It’s looking increasingly likely that the government will increase superannuation taxes to balance out its ballooning budget deficit, but this move could cost Australian retirees more than $150,000, according to investment firm Parametric.
Parametric’s head of research Raewyn Williams and analyst Josh McKenzie said that an investment tax inside super would be a political “soft target”, because it wouldn’t be directly felt by most voters’ wallets.
But the tax would leave retirement balances “severely hurt”.
The current tax on super in 15 per cent, but according to Parametric, increasing that to 17.5 per cent would see super members lose $40,509. That loss could explode to $150,448 should the tax increase to 25 per cent.
“The ‘tit for tat’ retirement impact of a super investment tax rise is clear, even if not immediately felt by the super fund member,” Williams and McKenzie said.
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The government could also opt to reduce the capital gains tax (CGT) concession by 3 per cent, which would see the average retiree lose just $1,545. Under the most aggressive assumption (cutting CGT concession to 15 per cent), the expected loss to a retiree’s nest egg is $8,446.
That move has a more “subdued” effect to retirement balances, given CGT changes only impact some assets inside super, and wouldn’t erode members’ contributions.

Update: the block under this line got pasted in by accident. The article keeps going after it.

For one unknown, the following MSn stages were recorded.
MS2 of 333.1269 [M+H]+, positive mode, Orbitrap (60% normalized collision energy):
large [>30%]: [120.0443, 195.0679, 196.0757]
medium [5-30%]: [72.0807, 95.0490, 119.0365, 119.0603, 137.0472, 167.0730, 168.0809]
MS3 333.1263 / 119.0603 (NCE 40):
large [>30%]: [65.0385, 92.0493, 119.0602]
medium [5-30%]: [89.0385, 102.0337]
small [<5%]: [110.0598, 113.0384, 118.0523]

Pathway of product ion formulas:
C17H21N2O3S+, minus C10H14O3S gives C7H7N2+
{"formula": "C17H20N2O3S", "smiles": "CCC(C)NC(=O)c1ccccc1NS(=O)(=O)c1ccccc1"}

“Other more muted changes to the super CGT rules are also possible, such as extending the current one-year holding period rule (for CGT discount eligibility) to three years, capping carry-forward capital losses or limiting the types of assets eligible for CGT discounting,” they said.
Given the difference in the impact on balances, Williams and McKenzie said the superannuation industry should favour changes to CGT rules.
“Lobbying against tax changes that will be most harmful to members’ precious retirement savings should be part of the industry’s response.”
Will tax cuts be brought forward?
With Australia’s GDP falling 7 per cent in the June quarter, Federal Treasurer Josh Frydenberg has once again hinted that the government could bring forward the 2022 tax cuts.
“The tax cuts are in three different stages, and we are considering the timing of those tax cuts, and any announcements would be made in the budget,” he said.
“But it is fair to say these are very substantial reforms to our tax system.”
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